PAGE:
If airlines want to increase capacity anyway, investors should hope they do so in international markets where other domestic carriers are not already competing. Canada's flag carrying airline has taken this approach to grow profits while not diluting its pricing power within Canada. The strategy is allowing the airline to grow capacity in the upper-single-digit range while still maintaining profitable pricing in Canada.

Fuel costs
Jet fuel is one of the largest costs for airlines and can make up 30% of an airline's operating expense. Needless to say, the cost of this fuel can greatly affect the industry's profitability. Right now, oil prices remain in the $100 per barrel range as new capacity is in its early stages of ramping up, and tensions from Russia continue making headlines.

But, barring a major geopolitical event, North American oil prices appear on the downswing for the long term. Production is increasing within the U.S. as new fracking techniques give the oil industry access to previously unattainable deposits. Despite the environmental concerns, fracking continues to expand and increase oil supplies in a market where the export of crude oil is banned.

Another factor to watch is for increases in production in Mexico, where the government has opened up the oil industry to foreign investment. Analysts at one major bank predict that this could be the equivalent of putting additional oil production the size of Nigeria's on line over the next several years.If Mexican oil production does ramp up to these levels, it would provide a new large source of oil within close proximity to the U.S.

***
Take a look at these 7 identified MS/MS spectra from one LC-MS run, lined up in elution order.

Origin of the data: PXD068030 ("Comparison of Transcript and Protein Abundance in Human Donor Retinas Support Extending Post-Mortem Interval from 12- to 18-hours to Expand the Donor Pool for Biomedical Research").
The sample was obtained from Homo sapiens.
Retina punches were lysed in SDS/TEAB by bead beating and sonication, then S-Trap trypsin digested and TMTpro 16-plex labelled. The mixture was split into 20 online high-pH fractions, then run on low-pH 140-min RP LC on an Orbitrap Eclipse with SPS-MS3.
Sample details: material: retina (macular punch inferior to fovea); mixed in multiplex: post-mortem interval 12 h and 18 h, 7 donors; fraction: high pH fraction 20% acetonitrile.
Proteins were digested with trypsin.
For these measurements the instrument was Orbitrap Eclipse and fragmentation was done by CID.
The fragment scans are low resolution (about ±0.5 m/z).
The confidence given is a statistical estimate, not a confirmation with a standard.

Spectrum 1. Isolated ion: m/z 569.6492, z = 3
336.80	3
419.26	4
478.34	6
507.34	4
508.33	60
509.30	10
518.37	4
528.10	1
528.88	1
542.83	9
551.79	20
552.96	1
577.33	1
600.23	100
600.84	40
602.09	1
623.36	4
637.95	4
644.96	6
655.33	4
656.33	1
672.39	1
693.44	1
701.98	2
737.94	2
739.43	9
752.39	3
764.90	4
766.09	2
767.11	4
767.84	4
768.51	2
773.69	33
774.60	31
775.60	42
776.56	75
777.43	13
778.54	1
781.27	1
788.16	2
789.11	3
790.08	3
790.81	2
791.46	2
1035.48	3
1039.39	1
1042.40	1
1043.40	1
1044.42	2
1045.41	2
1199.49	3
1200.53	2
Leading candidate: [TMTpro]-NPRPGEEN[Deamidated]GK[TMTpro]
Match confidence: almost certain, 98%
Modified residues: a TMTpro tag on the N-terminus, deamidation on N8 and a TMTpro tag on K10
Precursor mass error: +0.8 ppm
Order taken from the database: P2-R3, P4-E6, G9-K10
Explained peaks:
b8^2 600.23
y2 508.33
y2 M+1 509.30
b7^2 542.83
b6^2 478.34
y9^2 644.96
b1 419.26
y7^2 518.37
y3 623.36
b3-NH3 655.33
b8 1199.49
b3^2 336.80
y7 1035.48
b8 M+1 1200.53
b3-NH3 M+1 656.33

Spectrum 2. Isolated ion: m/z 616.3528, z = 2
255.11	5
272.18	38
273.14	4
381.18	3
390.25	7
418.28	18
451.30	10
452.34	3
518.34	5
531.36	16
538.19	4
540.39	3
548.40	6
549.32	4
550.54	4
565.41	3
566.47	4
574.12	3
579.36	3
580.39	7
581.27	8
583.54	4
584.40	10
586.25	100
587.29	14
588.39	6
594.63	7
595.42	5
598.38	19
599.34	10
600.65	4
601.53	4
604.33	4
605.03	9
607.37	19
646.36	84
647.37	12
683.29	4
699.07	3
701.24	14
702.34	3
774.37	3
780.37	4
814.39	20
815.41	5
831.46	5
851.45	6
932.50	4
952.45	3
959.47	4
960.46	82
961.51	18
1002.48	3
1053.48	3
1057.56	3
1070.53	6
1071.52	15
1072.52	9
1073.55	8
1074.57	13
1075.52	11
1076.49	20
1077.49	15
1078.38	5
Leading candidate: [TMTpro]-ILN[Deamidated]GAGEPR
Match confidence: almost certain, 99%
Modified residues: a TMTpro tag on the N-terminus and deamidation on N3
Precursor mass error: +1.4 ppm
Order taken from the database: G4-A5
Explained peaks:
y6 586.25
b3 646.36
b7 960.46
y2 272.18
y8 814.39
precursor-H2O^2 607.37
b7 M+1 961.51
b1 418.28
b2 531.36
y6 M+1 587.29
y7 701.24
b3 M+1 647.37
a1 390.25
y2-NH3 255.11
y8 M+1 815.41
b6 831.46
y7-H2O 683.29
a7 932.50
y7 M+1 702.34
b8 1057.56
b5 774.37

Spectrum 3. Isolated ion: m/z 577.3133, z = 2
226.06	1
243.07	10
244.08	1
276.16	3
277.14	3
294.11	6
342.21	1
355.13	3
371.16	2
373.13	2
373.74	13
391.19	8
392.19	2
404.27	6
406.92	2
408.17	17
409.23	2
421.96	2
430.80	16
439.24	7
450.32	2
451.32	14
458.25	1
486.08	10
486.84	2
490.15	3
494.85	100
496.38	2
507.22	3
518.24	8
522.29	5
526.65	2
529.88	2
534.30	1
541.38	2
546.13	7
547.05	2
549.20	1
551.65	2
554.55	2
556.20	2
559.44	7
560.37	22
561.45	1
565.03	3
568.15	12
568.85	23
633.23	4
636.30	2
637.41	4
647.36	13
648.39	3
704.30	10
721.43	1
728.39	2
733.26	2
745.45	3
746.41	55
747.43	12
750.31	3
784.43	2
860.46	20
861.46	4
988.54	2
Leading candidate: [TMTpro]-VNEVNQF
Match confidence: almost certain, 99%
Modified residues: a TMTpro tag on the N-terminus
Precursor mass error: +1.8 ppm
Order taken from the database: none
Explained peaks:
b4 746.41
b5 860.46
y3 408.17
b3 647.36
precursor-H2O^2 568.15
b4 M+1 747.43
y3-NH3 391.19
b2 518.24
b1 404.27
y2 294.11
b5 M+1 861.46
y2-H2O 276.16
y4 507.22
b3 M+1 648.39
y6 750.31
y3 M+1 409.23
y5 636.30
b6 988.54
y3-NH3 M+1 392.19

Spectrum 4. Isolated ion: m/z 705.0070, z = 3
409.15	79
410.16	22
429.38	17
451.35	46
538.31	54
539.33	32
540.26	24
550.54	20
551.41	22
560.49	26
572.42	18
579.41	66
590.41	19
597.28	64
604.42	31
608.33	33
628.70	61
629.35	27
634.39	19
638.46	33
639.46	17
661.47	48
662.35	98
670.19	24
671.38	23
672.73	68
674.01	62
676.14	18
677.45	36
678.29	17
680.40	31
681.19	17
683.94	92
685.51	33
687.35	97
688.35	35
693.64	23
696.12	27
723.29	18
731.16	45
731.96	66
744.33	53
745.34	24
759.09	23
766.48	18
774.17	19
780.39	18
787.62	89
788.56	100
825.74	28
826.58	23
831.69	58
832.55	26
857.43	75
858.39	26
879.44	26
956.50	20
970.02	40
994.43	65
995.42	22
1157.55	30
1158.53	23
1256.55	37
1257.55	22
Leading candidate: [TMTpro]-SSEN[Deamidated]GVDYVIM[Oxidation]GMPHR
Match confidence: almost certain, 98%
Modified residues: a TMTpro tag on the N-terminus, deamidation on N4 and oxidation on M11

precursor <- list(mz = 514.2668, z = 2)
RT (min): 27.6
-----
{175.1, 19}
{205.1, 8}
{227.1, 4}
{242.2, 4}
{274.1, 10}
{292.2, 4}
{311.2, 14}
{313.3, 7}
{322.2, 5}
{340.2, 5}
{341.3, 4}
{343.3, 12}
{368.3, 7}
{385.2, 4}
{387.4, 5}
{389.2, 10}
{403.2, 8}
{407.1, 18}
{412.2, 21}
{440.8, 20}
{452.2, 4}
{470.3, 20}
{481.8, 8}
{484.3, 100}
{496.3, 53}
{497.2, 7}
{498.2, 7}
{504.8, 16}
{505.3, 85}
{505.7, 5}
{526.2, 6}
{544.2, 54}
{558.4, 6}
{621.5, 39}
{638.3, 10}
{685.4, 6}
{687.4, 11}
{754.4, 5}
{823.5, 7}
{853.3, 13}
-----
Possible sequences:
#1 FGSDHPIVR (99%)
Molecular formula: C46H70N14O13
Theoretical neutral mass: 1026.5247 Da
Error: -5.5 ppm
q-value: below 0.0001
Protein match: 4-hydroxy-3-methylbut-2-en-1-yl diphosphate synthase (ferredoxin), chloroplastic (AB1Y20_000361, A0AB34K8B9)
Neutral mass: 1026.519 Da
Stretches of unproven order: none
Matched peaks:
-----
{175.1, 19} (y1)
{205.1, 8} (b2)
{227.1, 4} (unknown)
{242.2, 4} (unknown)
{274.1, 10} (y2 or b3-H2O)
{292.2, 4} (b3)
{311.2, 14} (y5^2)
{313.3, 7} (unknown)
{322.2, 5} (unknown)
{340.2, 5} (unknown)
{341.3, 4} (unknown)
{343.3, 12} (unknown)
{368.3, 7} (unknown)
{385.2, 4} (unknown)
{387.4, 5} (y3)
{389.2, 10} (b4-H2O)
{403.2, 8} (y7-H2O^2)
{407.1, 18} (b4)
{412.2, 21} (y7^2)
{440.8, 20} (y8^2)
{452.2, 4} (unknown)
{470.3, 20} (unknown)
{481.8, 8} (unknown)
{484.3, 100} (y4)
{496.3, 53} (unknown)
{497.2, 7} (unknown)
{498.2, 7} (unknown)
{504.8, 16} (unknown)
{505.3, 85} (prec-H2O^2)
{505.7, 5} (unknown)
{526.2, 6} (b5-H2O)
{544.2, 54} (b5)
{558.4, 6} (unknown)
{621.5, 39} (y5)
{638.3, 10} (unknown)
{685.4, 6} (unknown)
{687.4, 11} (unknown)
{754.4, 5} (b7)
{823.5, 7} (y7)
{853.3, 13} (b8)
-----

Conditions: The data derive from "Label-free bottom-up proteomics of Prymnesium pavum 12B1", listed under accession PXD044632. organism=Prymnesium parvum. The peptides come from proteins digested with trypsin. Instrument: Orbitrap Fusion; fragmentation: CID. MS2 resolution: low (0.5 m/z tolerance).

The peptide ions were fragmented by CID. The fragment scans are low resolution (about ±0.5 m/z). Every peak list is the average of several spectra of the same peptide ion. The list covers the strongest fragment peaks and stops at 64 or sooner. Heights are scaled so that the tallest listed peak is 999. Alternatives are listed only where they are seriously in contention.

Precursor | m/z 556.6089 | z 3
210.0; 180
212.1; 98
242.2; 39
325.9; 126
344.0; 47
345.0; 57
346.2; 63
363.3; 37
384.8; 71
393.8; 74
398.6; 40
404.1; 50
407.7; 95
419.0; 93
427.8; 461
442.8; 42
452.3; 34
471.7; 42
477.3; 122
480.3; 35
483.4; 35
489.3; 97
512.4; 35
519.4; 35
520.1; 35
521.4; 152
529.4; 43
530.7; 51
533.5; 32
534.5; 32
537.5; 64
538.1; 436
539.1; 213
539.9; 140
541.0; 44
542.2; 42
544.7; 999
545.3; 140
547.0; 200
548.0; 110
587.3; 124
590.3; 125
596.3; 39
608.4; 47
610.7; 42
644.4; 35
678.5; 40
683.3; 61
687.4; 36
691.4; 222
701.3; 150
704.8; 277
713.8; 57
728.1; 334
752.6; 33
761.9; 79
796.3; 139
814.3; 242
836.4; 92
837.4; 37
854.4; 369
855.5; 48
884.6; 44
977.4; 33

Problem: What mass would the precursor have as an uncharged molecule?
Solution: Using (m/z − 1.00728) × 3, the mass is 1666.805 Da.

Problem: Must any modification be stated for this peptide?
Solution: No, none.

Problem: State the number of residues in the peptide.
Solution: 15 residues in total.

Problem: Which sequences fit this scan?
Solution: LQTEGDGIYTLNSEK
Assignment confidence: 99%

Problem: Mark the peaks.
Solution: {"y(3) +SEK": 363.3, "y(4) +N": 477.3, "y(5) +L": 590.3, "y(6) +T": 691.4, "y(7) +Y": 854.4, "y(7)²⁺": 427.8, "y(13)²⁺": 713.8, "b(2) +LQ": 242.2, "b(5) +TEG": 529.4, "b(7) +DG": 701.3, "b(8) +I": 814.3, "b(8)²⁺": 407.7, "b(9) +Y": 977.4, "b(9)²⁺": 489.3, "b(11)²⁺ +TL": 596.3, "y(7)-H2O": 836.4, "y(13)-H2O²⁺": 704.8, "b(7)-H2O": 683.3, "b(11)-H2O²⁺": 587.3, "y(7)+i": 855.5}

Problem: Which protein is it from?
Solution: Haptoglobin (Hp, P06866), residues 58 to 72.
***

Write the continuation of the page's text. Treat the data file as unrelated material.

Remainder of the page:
It's unclear how low oil prices could go, with some analysts calling for prices in the range of $75-$80 per barrel, although these estimates are not a consensus among analysts. Investors will have to see how this plays out, but the increase in supply should help keep prices from rising too high, too fast.

What to watch for
With fewer competitors and major airlines having greater cash positions, a long-term sustainable airline industry looks possible, at least on paper. But for it to happen, a few other things -- both controllable and uncontrollable by airlines -- will need to happen. These include: